The news that the science fiction author John Christopher died this week at the age of 90 has had me thinking about the influence his books had on me. The Tripods and the Sword of the Spirits trilogies had a huge effect on me when I read them as a teenager. They helped to shape my tastes in literature for life, and I still have vivid memories of them.

Coincidentally, I picked up my old copy of The White Mountains, the first book in The Tripods trilogy, the other day and started to re-read it for the first time in years, unaware that John Christopher had died. The Tripods are huge alien machines that rule the earth at some time in the not-too-distant future, keeping the human race subjugated with mind-control caps that are fitted to teenagers as they come of age. A group of boys escape their cappings and begin a journey that will lead them to discover who controls the Tripods, and what they can do to overthrow them. Many people my age will remember The Tripods from the excellent 1980s BBC TV series that was made (although never completed).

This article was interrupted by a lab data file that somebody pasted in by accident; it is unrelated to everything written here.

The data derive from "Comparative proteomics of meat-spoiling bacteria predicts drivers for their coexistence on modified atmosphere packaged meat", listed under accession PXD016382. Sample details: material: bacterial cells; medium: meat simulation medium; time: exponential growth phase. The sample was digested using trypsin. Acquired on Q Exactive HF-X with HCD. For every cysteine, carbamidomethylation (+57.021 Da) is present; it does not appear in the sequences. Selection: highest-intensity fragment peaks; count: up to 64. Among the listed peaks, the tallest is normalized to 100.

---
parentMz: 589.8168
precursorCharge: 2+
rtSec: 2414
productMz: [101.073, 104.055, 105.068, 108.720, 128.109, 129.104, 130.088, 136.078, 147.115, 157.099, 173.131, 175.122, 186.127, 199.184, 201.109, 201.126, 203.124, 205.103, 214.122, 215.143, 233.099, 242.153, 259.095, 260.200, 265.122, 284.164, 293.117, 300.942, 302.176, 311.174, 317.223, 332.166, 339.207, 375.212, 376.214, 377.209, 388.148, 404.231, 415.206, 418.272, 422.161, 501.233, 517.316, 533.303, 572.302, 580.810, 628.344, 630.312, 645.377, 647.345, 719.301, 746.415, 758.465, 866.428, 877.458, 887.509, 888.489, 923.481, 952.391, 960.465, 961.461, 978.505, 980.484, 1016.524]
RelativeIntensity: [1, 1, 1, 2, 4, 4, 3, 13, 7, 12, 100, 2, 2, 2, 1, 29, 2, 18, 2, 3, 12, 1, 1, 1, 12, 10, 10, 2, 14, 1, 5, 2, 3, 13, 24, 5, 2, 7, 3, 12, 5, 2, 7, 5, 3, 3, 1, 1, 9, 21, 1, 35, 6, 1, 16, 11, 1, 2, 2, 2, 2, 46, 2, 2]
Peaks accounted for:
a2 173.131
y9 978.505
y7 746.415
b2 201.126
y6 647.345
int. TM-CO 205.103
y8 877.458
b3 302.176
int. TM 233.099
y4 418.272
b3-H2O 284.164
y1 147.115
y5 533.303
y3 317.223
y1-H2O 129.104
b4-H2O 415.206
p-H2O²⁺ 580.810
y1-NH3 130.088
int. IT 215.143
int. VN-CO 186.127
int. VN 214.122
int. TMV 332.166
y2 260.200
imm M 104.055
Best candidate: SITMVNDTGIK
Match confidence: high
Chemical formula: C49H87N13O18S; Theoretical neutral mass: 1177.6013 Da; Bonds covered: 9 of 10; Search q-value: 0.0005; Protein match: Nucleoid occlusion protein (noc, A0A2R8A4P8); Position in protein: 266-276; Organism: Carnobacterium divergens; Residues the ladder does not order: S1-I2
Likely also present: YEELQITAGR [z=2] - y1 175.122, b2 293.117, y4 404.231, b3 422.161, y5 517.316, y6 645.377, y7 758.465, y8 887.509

John Christopher had the knack of creating complex, believable post-apocalyptic worlds dominated by authoritarian power structures. That was fascinating to me as a teenage reader, just forming my own views on the power structures of family, society and state in our own world.

To celebrate his writing, I’ve started reading his adult science fiction novel, The Death of Grass, which has just been published in the Penguin Modern Classics series.